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Tooth decay can be stopped, and even reversed

No matter your age, if you’ve been to a dentist, you probably know the feeling – butterflies in your stomach as you wait for the verdict from your oral health professional. Fillings, or no fillings today?
New insight into the disease of dental caries, more commonly known as tooth decay, has come to light, and the news is good. It seems that the progression of tooth decay can not only be stopped, it can be reversed.
Previously, it was believed that caries was a rapidly progressive disease in need of “drilling and filling.” But recent insights show that with correct treatment, not only does tooth decay not always progress, more often than not, it can stop naturally, and even regress so long as the tooth does not yet have a cavity.
The regression is due to remineralisation of the demineralised, or decayed, tooth surface. The minerals involved in the natural repair of decayed tooth surfaces come from saliva.
Remineralisation occurs naturally, but the rate of remineralisation is significantly boosted on exposure to fluoride. As well as fluoride from water and toothpaste, dentists can paint high-concentration fluoride varnish directly onto the white patches to accelerate their remineralisation.
If, and when caries goes into remission (that is, when the disease process stops), teeth can be completely remineralised and the white patches fade, and later disappear. In other cases, when caries are in remission, remineralisation may not be complete, in which case the white scars remain, or only partially fade.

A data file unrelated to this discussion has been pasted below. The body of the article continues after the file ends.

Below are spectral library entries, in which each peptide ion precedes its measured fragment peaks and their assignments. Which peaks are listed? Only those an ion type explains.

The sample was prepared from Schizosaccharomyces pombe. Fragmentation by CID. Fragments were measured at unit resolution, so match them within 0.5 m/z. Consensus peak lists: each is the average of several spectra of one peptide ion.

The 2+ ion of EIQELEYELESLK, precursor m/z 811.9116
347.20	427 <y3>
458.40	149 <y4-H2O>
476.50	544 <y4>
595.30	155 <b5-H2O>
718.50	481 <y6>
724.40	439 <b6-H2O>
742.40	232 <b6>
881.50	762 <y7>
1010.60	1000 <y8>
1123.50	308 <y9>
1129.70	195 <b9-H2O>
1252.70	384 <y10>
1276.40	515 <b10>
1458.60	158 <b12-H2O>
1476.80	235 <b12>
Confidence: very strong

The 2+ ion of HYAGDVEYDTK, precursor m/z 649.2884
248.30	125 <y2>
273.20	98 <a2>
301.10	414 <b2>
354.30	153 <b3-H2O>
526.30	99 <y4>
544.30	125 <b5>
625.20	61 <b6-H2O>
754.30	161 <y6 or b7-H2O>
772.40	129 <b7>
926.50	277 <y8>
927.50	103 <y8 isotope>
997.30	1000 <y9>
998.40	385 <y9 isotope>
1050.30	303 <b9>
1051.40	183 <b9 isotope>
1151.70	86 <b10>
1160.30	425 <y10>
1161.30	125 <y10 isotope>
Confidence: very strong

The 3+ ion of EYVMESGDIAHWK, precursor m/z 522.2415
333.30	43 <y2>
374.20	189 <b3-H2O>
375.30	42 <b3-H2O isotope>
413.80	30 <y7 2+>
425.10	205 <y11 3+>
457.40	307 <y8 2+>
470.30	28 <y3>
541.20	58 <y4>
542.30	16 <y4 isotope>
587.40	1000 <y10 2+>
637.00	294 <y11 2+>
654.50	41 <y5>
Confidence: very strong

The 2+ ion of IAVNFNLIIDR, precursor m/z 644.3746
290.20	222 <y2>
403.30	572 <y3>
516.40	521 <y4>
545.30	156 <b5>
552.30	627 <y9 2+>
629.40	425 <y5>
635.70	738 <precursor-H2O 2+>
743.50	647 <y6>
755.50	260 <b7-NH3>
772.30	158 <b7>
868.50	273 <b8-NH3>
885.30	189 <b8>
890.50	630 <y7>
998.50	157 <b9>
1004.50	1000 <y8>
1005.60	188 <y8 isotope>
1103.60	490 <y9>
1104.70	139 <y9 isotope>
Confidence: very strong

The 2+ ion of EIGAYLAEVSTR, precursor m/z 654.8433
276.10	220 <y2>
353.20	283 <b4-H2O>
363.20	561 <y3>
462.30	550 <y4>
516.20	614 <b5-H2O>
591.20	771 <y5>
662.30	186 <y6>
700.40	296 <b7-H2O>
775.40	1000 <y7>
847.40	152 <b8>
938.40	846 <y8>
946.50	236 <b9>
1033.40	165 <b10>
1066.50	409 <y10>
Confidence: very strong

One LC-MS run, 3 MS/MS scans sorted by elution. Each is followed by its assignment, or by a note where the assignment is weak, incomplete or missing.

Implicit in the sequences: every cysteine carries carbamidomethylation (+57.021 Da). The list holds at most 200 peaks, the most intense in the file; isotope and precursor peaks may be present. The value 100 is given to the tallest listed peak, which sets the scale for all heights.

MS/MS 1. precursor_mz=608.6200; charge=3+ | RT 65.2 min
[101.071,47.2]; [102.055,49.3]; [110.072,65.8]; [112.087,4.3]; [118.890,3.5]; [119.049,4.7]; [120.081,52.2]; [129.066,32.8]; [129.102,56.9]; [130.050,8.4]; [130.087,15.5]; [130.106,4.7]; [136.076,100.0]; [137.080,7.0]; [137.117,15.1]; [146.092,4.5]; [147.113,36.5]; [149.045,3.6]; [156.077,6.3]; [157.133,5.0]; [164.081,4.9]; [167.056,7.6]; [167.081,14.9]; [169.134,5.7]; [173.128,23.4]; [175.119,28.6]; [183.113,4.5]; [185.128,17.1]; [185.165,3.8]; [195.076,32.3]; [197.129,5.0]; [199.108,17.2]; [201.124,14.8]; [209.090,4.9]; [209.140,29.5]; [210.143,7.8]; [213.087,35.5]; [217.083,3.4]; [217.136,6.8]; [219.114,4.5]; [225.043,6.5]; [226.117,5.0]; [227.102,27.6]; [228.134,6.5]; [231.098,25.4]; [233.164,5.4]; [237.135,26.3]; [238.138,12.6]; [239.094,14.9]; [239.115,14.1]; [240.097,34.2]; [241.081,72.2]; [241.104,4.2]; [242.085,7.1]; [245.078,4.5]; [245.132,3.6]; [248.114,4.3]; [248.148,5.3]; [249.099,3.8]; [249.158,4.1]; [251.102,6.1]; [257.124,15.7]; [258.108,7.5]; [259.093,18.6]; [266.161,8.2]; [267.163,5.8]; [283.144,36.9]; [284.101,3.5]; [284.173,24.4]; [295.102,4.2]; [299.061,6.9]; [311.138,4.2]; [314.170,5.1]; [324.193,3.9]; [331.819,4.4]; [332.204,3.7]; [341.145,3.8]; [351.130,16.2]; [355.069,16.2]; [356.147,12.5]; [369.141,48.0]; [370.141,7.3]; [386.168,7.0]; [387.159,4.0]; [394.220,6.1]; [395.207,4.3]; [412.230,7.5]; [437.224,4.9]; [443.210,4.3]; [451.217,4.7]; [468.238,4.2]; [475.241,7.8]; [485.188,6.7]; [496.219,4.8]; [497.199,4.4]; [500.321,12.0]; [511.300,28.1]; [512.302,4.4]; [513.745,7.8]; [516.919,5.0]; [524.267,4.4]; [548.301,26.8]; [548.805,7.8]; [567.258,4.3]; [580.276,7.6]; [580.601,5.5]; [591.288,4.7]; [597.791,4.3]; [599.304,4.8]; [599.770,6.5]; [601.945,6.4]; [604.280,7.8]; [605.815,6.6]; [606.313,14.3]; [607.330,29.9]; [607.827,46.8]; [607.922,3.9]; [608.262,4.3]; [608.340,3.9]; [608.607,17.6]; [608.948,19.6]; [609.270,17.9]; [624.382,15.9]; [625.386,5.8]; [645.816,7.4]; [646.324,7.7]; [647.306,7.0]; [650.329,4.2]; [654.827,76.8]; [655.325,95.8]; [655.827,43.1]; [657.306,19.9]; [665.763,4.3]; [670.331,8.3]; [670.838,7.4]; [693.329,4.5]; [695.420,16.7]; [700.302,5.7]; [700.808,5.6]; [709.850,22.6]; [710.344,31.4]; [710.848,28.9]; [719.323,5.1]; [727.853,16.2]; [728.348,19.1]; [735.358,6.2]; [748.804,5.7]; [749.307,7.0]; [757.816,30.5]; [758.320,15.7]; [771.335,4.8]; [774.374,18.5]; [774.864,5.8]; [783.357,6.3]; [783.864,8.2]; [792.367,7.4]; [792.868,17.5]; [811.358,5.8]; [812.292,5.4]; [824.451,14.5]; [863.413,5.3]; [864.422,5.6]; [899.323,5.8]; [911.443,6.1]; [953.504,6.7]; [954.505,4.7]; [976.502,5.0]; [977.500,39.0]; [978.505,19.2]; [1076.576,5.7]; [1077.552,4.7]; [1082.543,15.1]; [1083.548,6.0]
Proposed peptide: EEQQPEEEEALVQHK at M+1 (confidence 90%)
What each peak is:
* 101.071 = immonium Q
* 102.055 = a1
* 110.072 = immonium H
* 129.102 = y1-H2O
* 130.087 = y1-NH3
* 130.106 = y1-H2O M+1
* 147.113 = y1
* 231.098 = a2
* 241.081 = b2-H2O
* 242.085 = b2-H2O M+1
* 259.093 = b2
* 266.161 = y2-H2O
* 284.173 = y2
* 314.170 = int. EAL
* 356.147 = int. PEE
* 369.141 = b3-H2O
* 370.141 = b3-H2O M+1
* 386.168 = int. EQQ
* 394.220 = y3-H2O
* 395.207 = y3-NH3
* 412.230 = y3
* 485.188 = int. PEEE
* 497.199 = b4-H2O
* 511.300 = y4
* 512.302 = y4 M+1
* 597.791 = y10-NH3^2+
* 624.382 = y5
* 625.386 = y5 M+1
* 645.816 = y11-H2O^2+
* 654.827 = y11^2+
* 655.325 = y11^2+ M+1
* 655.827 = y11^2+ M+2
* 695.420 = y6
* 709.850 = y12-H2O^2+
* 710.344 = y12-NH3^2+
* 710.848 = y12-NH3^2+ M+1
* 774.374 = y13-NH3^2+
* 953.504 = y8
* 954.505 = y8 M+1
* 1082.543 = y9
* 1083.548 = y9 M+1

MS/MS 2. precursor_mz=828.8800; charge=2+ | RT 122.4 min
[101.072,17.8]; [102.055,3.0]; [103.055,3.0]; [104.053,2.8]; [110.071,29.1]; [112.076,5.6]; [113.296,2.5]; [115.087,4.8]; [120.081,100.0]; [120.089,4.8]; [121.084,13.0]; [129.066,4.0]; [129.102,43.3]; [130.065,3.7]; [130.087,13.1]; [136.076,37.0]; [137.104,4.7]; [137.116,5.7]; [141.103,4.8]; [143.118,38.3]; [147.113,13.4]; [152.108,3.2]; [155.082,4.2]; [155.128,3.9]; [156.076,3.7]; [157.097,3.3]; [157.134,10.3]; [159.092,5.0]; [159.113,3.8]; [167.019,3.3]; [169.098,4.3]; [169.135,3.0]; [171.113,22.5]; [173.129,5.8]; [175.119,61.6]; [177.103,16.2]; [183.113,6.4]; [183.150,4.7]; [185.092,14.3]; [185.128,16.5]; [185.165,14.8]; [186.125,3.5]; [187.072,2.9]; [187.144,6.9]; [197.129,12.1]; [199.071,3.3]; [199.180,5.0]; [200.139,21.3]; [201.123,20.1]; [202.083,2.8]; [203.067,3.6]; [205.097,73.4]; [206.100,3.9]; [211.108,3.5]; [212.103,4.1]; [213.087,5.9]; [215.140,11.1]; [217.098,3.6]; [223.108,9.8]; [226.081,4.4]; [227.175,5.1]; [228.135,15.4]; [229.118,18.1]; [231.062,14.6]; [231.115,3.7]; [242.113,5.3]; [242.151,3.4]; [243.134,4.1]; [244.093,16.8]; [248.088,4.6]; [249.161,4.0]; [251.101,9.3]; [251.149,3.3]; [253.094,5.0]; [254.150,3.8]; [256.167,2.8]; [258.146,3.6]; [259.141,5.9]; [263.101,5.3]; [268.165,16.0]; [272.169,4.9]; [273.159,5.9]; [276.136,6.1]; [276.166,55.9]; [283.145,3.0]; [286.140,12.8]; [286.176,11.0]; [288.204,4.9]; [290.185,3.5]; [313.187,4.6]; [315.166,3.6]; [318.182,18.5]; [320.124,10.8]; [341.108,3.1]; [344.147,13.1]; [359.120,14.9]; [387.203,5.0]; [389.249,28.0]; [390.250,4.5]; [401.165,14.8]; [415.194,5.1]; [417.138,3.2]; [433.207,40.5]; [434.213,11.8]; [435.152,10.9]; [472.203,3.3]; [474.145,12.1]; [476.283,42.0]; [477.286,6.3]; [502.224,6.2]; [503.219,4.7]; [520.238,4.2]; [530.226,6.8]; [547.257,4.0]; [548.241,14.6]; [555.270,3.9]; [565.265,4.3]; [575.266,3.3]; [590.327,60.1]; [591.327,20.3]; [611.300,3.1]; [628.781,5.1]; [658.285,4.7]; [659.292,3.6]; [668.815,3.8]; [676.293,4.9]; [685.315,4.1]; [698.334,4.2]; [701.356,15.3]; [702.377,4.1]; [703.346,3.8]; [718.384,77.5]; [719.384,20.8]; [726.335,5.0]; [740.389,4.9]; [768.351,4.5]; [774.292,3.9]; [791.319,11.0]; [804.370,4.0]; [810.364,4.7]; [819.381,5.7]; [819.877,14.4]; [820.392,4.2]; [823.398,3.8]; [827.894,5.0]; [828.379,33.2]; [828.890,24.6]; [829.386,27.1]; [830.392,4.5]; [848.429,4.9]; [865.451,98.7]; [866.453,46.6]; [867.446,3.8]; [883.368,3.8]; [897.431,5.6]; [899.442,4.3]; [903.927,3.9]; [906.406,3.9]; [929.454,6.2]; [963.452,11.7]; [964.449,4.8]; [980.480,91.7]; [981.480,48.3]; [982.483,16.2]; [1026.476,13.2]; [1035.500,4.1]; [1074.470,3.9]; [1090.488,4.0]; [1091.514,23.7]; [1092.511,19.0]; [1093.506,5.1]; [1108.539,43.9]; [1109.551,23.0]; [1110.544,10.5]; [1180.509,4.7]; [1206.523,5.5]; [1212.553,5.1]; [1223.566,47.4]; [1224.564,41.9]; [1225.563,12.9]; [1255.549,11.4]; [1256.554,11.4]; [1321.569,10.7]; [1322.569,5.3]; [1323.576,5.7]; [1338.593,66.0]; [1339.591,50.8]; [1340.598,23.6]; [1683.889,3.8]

This is vital information when you consider that in Australia, tooth decay is the most common chronic disease. It is currently estimated that around 26% of people aged 15 and over have untreated tooth decay. 27% of people aged 5 to 10-years have untreated decay in their primary (baby) teeth, and 11% of children aged 6-14-years have untreated decay in their permanent teeth.
There are two main protective factors against tooth decay – saliva and fluoride.
Saliva is rich in calcium and phosphate, and is the source of tooth minerals needed for remineralisation. Saliva also has many other significant purposes, including:


  • Managing acid levels in the mouth;
  • Protecting against bacterial and fungal infections;
  • Transporting nutrients, enzymes and minerals.


Fluoride helps teeth in two ways. When children eat or drink fluoride in small doses, it enters the bloodstream and becomes part of their developing permanent teeth. Swallowed fluorides, like those found in water, also become part of the saliva and strengthen teeth from the outside.  Acids are less able to damage tooth enamel that is strengthened by fluoride. However, this alone is not enough to protect teeth from decay. Daily exposure to small amounts of fluoride is also necessary. Your best method of preventing or reversing tooth decay:
STOP: Decreasing exposure to sugar and effectively brushing teeth using fluoride toothpaste will reduce the thickness of dental plaque, stopping decay.
REVERSE: The STOP steps allows saliva to bathe the tooth surfaces, resulting in remineralisation of the tooth (or decay reversal).
PREVENT: Restricting sugar exposure and brushing twice a day with a fluoride toothpaste will help prevent decay.  In fact, toothbrushing with a fluoride paste alone deals with a number of the risk and protective factors. It reduces plaque thickness which enables saliva to bathe the tooth surfaces, and provides fluoride to boost remineralisation.
Regular visits to your oral health professional also play an integral part in managing the risk, prevention and reversal of tooth decay. Contact us for an appointment today.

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